Bright flower beds and freshly painted walls in your kitchen and living room won't cost much, but they can make your home seem more inviting.
John Bodrozic, co-founder of El Dorado Hills, California-based home-remodeling app HomeZada, said that owners who want to spend as little as possible should plan their projects in detail. This includes creating itemized lists of everything that they require to finish a project.
Bodrozic uses the standard kitchen remodel as an example. Homeowners often soar over budget on kitchen remodels because they don't create a realistic budget for the job, he said
"They forget about materials required for the project," Bodrozic said. "Most people will budget off the cabinets, countertops, floors and appliances. But they forget the fume hood, sink, faucet, garbage disposal, backsplash and light fixtures."
Bodrozic recommends, too, that homeowners spend plenty of time shopping around for materials. It's possible to save thousands of dollars by doing this, he said.
Bodrozic said that owners should have three to five choices for each major item they need for a remodel. This is especially important for appliances. Homeowners can consider high-end brands, mid-tier ones and entry-level varieties, Bodrozic said.
"The price point there has a big range from $4,000 on the high end to maybe $700 on the low end," he said. "When you have done that for all the items on a project, you can assess that the budget range for your project could widely vary from $75,000 to $25,000."
The key after shopping is for owners to balance what they like versus what they can afford, Bodrozic said. To save money, homeowners must make trade-offs, he said, such as agreeing to spend more on high-end kitchen cabinets but less on mid-tier or entry-level appliances.
Some projects should be avoided
Alex Kamunya, portfolio manager with Cambridge, Massachusetts-based KAM House Buyers, says that some home-improvement projects are more likely than others to send your costs soaring. These include changing your home's plumbing and electrical systems, moving load-bearing walls, installing new windows, adding new floors and making changes to exterior walls.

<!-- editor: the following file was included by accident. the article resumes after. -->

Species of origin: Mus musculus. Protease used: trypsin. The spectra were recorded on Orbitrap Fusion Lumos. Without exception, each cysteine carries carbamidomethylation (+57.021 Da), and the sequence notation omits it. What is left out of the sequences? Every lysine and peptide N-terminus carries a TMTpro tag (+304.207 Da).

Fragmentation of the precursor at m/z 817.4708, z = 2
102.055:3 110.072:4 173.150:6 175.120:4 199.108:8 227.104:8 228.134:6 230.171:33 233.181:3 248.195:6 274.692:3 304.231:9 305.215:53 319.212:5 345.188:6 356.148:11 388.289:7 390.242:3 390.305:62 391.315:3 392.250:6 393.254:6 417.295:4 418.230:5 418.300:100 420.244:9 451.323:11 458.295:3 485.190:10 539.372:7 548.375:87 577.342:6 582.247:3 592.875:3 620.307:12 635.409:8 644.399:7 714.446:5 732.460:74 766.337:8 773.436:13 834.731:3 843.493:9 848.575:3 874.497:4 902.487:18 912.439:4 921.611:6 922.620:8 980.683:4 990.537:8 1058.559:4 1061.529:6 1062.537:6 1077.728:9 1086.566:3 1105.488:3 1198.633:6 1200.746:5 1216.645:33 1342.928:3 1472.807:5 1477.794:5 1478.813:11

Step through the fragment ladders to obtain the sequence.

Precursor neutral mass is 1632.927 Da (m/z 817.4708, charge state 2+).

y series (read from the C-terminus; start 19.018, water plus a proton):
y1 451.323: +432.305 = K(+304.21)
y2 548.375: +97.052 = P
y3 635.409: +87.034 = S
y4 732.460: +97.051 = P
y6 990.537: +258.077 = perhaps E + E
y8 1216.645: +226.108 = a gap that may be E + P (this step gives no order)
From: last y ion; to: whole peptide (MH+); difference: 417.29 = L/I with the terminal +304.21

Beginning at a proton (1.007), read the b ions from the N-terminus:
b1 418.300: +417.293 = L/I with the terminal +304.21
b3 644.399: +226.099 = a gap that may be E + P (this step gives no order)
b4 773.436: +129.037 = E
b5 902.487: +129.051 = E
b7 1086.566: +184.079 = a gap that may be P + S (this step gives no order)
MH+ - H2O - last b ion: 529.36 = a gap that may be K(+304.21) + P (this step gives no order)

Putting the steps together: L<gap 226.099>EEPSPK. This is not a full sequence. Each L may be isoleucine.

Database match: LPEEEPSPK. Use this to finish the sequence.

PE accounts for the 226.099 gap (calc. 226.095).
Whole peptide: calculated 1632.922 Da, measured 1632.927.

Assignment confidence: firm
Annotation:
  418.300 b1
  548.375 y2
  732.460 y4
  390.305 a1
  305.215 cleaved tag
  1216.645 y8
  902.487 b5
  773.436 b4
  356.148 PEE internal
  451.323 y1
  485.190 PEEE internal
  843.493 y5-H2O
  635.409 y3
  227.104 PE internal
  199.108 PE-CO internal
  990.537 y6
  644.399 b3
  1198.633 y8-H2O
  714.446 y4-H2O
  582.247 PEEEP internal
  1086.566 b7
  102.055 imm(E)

"If possible, avoid these budget-busting projects, but only if no safety issues are involved," Kamunya said.
Get creative in finding or re-using materials
Kamunya said that homeowners can find less expensive materials if they are willing to shop for improvement materials in unusual locations.
ReStores, run by Habitat for Humanity, are good choices. They resell home-improvement materials at lower costs, Kamunya said. He also recommended that homeowners shop at yard sales or purchase materials that are easier to put together. For instance, homeowners can use ready-to-assemble or semi-custom cabinets that cost less. They might even decide to repaint their existing kitchen cabinets instead of replacing them.
It can help, too, to lower your expectations. Kamunya pointed to the bathrooms. Instead of paying for a permanent glass shower door, homeowners can save dollars by instead going with shower curtains.
Cut the costs of working with contractors
Homeowners can do some projects on their own. But there are some home improvements -- such as major kitchen or bathroom remodels or additions -- that are simply too advanced for amateurs. In such cases, homeowners must hire professional contractors.
But even if you must pay for a contractor, you can save money, said Gary Wolf, owner of Wolf's Home Improvements in Fleetwood, Pennsylvania.
Wolf said that homeowners should always prep their project before contractors arrive. This means clearing the area of clutter or furniture, draping furniture on your own, and washing or wiping down walls before they are painted. Homeowners can save money, too, by taking care of trash and debris removal on their own, Wolf said.
It helps, too, to put an area back together on your own. Instead of having your contractor re-hang the curtains or move the furniture back to its proper place, homeowners should do these jobs themselves. That will save additional dollars, Wolf said.